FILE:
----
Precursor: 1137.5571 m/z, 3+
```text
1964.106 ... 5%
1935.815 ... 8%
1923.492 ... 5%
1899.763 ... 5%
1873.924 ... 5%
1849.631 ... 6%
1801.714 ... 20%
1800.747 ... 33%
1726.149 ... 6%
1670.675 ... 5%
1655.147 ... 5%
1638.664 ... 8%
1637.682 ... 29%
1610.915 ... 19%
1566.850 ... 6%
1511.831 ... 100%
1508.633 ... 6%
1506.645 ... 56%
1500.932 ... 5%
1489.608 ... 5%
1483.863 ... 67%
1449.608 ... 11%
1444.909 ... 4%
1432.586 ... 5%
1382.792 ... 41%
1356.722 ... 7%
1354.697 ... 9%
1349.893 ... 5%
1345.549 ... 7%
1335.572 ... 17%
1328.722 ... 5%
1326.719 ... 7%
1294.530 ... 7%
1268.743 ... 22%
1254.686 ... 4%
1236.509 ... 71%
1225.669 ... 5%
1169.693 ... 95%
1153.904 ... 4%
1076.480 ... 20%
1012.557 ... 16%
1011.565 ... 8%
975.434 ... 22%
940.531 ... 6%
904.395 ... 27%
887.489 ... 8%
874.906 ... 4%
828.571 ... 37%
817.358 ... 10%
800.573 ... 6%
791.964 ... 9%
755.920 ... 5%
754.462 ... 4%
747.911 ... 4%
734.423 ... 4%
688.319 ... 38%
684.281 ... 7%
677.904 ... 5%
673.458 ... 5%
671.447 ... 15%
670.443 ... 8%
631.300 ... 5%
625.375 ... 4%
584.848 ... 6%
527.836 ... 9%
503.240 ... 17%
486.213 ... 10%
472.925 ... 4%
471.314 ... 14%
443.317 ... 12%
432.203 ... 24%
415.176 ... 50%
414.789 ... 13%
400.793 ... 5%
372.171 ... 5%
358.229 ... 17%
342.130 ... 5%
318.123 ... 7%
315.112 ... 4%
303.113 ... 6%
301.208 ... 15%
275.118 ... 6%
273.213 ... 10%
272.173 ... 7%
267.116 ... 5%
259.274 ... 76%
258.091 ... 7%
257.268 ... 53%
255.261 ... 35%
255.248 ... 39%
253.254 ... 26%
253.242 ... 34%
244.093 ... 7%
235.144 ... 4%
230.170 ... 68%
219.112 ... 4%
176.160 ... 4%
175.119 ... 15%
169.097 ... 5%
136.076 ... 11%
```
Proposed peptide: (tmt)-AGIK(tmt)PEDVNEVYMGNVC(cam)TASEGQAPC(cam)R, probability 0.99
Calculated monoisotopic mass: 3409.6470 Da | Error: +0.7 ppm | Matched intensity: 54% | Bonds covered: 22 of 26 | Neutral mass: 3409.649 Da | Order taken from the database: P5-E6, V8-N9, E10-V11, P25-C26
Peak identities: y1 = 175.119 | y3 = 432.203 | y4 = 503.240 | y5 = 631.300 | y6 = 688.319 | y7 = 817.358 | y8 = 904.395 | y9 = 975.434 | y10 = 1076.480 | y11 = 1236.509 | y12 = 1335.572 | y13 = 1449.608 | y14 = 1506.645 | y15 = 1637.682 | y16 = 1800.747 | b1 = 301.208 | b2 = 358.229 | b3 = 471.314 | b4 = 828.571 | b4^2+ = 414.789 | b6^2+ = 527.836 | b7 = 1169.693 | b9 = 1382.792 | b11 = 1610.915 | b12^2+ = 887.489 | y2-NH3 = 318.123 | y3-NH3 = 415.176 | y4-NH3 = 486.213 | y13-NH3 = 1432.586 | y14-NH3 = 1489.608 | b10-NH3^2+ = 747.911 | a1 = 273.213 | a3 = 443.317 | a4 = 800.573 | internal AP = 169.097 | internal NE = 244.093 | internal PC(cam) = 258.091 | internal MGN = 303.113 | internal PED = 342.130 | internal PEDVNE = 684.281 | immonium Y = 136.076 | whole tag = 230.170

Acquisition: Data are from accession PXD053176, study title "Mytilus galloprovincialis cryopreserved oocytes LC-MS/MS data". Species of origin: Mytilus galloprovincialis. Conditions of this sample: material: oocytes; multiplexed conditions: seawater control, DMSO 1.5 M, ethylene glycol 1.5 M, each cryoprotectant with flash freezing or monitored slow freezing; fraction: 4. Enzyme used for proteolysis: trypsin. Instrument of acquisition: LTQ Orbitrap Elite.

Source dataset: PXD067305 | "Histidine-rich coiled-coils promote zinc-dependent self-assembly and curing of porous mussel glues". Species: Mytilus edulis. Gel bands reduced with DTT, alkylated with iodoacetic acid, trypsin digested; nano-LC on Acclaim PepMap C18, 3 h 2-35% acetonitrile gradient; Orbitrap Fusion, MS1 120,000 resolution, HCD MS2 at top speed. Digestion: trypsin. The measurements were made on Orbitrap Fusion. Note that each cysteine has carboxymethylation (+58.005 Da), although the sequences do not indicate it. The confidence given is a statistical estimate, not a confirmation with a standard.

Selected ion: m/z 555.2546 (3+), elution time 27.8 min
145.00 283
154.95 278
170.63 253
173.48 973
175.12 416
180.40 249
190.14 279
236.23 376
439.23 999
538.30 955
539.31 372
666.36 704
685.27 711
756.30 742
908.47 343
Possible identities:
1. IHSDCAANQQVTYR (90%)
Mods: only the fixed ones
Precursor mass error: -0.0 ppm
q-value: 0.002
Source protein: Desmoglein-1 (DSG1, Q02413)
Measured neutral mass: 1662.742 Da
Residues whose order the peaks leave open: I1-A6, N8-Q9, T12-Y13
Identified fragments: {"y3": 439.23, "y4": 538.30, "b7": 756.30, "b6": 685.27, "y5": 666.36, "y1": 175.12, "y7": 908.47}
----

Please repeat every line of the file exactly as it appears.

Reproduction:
Precursor: 1137.5571 m/z, 3+
```text
1964.106 ... 5%
1935.815 ... 8%
1923.492 ... 5%
1899.763 ... 5%
1873.924 ... 5%
1849.631 ... 6%
1801.714 ... 20%
1800.747 ... 33%
1726.149 ... 6%
1670.675 ... 5%
1655.147 ... 5%
1638.664 ... 8%
1637.682 ... 29%
1610.915 ... 19%
1566.850 ... 6%
1511.831 ... 100%
1508.633 ... 6%
1506.645 ... 56%
1500.932 ... 5%
1489.608 ... 5%
1483.863 ... 67%
1449.608 ... 11%
1444.909 ... 4%
1432.586 ... 5%
1382.792 ... 41%
1356.722 ... 7%
1354.697 ... 9%
1349.893 ... 5%
1345.549 ... 7%
1335.572 ... 17%
1328.722 ... 5%
1326.719 ... 7%
1294.530 ... 7%
1268.743 ... 22%
1254.686 ... 4%
1236.509 ... 71%
1225.669 ... 5%
1169.693 ... 95%
1153.904 ... 4%
1076.480 ... 20%
1012.557 ... 16%
1011.565 ... 8%
975.434 ... 22%
940.531 ... 6%
904.395 ... 27%
887.489 ... 8%
874.906 ... 4%
828.571 ... 37%
817.358 ... 10%
800.573 ... 6%
791.964 ... 9%
755.920 ... 5%
754.462 ... 4%
747.911 ... 4%
734.423 ... 4%
688.319 ... 38%
684.281 ... 7%
677.904 ... 5%
673.458 ... 5%
671.447 ... 15%
670.443 ... 8%
631.300 ... 5%
625.375 ... 4%
584.848 ... 6%
527.836 ... 9%
503.240 ... 17%
486.213 ... 10%
472.925 ... 4%
471.314 ... 14%
443.317 ... 12%
432.203 ... 24%
415.176 ... 50%
414.789 ... 13%
400.793 ... 5%
372.171 ... 5%
358.229 ... 17%
342.130 ... 5%
318.123 ... 7%
315.112 ... 4%
303.113 ... 6%
301.208 ... 15%
275.118 ... 6%
273.213 ... 10%
272.173 ... 7%
267.116 ... 5%
259.274 ... 76%
258.091 ... 7%
257.268 ... 53%
255.261 ... 35%
255.248 ... 39%
253.254 ... 26%
253.242 ... 34%
244.093 ... 7%
235.144 ... 4%
230.170 ... 68%
219.112 ... 4%
176.160 ... 4%
175.119 ... 15%
169.097 ... 5%
136.076 ... 11%
```
Proposed peptide: (tmt)-AGIK(tmt)PEDVNEVYMGNVC(cam)TASEGQAPC(cam)R, probability 0.99
Calculated monoisotopic mass: 3409.6470 Da | Error: +0.7 ppm | Matched intensity: 54% | Bonds covered: 22 of 26 | Neutral mass: 3409.649 Da | Order taken from the database: P5-E6, V8-N9, E10-V11, P25-C26
Peak identities: y1 = 175.119 | y3 = 432.203 | y4 = 503.240 | y5 = 631.300 | y6 = 688.319 | y7 = 817.358 | y8 = 904.395 | y9 = 975.434 | y10 = 1076.480 | y11 = 1236.509 | y12 = 1335.572 | y13 = 1449.608 | y14 = 1506.645 | y15 = 1637.682 | y16 = 1800.747 | b1 = 301.208 | b2 = 358.229 | b3 = 471.314 | b4 = 828.571 | b4^2+ = 414.789 | b6^2+ = 527.836 | b7 = 1169.693 | b9 = 1382.792 | b11 = 1610.915 | b12^2+ = 887.489 | y2-NH3 = 318.123 | y3-NH3 = 415.176 | y4-NH3 = 486.213 | y13-NH3 = 1432.586 | y14-NH3 = 1489.608 | b10-NH3^2+ = 747.911 | a1 = 273.213 | a3 = 443.317 | a4 = 800.573 | internal AP = 169.097 | internal NE = 244.093 | internal PC(cam) = 258.091 | internal MGN = 303.113 | internal PED = 342.130 | internal PEDVNE = 684.281 | immonium Y = 136.076 | whole tag = 230.170

Acquisition: Data are from accession PXD053176, study title "Mytilus galloprovincialis cryopreserved oocytes LC-MS/MS data". Species of origin: Mytilus galloprovincialis. Conditions of this sample: material: oocytes; multiplexed conditions: seawater control, DMSO 1.5 M, ethylene glycol 1.5 M, each cryoprotectant with flash freezing or monitored slow freezing; fraction: 4. Enzyme used for proteolysis: trypsin. Instrument of acquisition: LTQ Orbitrap Elite.

Source dataset: PXD067305 | "Histidine-rich coiled-coils promote zinc-dependent self-assembly and curing of porous mussel glues". Species: Mytilus edulis. Gel bands reduced with DTT, alkylated with iodoacetic acid, trypsin digested; nano-LC on Acclaim PepMap C18, 3 h 2-35% acetonitrile gradient; Orbitrap Fusion, MS1 120,000 resolution, HCD MS2 at top speed. Digestion: trypsin. The measurements were made on Orbitrap Fusion. Note that each cysteine has carboxymethylation (+58.005 Da), although the sequences do not indicate it. The confidence given is a statistical estimate, not a confirmation with a standard.

Selected ion: m/z 555.2546 (3+), elution time 27.8 min
145.00 283
154.95 278
170.63 253
173.48 973
175.12 416
180.40 249
190.14 279
236.23 376
439.23 999
538.30 955
539.31 372
666.36 704
685.27 711
756.30 742
908.47 343
Possible identities:
1. IHSDCAANQQVTYR (90%)
Mods: only the fixed ones
Precursor mass error: -0.0 ppm
q-value: 0.002
Source protein: Desmoglein-1 (DSG1, Q02413)
Measured neutral mass: 1662.742 Da
Residues whose order the peaks leave open: I1-A6, N8-Q9, T12-Y13
Identified fragments: {"y3": 439.23, "y4": 538.30, "b7": 756.30, "b6": 685.27, "y5": 666.36, "y1": 175.12, "y7": 908.47}